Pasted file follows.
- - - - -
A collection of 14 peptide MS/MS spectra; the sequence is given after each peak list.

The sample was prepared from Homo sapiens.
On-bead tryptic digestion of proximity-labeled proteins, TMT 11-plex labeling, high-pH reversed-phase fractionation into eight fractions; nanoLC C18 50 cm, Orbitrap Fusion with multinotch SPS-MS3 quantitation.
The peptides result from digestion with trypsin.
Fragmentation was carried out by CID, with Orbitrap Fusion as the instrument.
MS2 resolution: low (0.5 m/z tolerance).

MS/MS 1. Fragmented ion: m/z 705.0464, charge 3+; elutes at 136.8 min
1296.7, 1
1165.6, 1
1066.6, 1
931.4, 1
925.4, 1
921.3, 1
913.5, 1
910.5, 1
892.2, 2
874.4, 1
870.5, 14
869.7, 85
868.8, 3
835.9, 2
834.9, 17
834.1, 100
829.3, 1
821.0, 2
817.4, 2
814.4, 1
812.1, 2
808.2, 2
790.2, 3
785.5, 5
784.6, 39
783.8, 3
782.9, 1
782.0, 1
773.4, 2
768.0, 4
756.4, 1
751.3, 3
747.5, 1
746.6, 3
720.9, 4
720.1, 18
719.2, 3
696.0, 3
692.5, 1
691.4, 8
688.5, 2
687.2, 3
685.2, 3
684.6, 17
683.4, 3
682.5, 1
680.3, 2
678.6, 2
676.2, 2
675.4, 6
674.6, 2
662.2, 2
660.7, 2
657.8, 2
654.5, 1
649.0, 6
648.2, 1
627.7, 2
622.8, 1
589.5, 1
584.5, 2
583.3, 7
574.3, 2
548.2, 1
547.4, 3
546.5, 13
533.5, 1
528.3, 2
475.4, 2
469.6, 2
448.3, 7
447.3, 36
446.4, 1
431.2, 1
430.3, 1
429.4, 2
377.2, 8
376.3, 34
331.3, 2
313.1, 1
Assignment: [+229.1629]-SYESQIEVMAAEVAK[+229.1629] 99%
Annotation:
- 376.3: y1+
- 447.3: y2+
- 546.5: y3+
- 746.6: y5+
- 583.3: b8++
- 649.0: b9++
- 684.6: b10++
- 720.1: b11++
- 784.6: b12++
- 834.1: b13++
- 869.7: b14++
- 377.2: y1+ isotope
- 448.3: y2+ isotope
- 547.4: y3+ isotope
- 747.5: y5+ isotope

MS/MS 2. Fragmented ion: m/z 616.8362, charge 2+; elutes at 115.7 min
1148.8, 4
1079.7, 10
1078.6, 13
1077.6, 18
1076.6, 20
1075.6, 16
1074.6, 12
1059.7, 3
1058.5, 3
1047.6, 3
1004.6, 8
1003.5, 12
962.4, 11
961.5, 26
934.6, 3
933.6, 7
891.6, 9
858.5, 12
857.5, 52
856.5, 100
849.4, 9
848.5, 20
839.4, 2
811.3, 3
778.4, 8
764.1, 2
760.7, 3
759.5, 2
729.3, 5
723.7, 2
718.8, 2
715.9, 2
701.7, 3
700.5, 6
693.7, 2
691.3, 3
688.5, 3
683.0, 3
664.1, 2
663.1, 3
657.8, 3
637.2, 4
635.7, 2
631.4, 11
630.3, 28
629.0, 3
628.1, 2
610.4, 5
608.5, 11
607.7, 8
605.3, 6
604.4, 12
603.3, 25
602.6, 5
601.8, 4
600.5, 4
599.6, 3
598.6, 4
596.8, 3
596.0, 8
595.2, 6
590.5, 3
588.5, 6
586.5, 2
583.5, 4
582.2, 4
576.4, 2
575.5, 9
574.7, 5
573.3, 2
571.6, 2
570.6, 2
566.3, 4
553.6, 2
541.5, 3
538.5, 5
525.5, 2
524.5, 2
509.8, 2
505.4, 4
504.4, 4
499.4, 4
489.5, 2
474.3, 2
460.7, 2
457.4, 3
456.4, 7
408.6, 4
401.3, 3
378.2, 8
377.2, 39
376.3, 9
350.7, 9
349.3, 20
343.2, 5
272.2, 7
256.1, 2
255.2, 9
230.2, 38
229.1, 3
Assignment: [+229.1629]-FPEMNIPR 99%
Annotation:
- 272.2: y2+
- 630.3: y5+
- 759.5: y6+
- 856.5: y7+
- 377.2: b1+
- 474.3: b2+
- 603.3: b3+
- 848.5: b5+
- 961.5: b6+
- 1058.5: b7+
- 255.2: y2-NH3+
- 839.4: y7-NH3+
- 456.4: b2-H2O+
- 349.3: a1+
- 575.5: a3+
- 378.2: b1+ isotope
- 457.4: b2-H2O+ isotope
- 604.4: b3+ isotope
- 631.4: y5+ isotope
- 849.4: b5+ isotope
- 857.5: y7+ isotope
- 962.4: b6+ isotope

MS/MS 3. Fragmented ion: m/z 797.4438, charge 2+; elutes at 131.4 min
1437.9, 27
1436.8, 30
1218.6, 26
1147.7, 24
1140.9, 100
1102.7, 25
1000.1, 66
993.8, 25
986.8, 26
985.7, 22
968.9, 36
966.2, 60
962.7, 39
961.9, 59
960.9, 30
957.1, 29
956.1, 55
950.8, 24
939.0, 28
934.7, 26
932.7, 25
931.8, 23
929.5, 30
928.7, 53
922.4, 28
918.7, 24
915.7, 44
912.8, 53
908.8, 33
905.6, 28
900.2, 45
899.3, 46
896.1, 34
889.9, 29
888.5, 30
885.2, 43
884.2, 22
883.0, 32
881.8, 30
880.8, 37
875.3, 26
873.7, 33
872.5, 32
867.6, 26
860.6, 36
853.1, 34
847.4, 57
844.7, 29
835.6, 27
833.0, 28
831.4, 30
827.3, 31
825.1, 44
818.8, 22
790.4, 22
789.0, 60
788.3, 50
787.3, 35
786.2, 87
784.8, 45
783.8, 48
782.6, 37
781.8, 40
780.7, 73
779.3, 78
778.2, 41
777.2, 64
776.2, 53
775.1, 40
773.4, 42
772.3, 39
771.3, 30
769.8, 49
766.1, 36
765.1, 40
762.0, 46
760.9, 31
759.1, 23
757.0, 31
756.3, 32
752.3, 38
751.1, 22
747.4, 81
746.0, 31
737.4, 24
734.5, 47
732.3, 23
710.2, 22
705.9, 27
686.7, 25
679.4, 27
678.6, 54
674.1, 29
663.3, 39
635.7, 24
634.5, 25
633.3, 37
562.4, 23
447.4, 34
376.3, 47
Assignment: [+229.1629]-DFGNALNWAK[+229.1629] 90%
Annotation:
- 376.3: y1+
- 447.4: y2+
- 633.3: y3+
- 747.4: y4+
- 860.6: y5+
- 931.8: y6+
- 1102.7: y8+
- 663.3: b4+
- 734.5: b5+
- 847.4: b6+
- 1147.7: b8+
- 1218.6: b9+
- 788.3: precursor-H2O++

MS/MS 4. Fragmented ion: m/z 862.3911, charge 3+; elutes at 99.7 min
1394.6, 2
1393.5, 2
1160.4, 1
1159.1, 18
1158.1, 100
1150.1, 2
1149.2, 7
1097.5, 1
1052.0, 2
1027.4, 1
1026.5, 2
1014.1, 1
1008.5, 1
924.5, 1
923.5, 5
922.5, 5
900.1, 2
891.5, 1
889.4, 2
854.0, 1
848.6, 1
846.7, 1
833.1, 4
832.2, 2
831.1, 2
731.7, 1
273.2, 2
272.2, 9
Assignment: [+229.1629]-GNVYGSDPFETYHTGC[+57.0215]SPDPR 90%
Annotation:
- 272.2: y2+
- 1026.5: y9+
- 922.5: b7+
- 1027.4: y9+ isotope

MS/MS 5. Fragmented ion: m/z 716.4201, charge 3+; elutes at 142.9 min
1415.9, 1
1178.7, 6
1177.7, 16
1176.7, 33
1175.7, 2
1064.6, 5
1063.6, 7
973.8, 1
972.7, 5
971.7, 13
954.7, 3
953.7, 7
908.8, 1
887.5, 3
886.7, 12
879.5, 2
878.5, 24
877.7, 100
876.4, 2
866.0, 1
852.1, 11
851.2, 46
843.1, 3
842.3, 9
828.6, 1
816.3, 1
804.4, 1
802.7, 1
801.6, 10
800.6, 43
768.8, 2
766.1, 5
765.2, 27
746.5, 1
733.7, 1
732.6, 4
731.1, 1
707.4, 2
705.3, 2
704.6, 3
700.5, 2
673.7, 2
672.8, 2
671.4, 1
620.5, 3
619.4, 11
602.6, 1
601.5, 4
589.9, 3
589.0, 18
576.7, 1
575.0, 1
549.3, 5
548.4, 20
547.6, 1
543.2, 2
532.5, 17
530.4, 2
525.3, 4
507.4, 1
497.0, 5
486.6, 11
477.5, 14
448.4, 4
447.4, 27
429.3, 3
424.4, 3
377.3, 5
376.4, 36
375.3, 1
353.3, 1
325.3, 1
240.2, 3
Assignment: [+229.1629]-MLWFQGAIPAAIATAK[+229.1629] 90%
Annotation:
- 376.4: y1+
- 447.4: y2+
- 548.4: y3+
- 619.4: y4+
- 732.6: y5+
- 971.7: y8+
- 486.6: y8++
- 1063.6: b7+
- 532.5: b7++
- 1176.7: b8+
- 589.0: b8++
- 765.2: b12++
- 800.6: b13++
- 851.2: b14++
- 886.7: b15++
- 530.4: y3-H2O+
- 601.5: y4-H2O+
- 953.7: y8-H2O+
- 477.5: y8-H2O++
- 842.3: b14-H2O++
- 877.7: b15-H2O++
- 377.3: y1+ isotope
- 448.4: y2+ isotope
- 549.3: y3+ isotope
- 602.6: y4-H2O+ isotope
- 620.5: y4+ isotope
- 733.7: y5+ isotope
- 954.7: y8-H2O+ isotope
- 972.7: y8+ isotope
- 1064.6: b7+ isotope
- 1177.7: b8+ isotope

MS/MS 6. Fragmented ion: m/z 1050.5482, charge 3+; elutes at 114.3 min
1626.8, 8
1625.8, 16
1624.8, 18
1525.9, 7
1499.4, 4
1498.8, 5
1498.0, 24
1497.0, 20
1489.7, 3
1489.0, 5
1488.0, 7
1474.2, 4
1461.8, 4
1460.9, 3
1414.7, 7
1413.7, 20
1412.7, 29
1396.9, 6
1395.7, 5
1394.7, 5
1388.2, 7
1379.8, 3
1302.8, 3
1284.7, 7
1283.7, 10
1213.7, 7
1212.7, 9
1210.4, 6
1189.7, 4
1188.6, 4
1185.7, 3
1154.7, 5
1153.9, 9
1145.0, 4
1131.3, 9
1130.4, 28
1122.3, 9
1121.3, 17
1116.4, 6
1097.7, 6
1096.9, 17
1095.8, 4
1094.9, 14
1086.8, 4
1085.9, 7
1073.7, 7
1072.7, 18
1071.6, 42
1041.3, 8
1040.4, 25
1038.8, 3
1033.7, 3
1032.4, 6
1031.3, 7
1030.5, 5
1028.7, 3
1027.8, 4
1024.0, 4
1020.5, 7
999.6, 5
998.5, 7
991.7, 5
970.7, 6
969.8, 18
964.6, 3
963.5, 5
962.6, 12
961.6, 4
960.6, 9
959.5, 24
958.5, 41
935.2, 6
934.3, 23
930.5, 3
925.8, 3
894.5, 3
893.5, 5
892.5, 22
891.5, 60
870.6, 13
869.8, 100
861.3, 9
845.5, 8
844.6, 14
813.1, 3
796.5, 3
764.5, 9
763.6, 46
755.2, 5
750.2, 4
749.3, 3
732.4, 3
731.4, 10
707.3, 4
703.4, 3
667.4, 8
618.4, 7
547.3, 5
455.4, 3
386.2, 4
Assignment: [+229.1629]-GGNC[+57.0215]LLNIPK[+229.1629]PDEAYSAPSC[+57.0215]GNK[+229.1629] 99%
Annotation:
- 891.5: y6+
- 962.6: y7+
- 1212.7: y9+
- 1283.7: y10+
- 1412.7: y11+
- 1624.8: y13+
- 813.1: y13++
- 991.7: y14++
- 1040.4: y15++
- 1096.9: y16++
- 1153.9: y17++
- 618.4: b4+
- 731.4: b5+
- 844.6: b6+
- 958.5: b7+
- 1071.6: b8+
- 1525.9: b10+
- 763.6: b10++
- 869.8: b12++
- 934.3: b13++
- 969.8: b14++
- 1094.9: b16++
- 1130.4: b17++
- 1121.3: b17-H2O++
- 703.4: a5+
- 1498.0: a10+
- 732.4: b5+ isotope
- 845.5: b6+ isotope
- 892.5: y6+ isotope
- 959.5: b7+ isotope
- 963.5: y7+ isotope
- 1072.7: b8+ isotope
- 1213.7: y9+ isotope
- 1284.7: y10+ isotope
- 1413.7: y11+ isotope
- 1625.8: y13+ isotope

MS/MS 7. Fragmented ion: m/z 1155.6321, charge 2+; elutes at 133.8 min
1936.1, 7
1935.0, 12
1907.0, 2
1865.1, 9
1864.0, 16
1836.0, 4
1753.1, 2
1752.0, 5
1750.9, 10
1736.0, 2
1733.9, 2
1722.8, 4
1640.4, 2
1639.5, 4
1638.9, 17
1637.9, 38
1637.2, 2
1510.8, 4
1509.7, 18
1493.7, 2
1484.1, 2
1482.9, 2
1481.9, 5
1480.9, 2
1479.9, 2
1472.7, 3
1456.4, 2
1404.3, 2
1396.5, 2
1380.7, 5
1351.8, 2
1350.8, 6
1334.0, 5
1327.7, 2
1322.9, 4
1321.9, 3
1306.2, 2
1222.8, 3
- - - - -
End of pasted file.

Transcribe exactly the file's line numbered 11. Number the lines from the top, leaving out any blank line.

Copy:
931.4, 1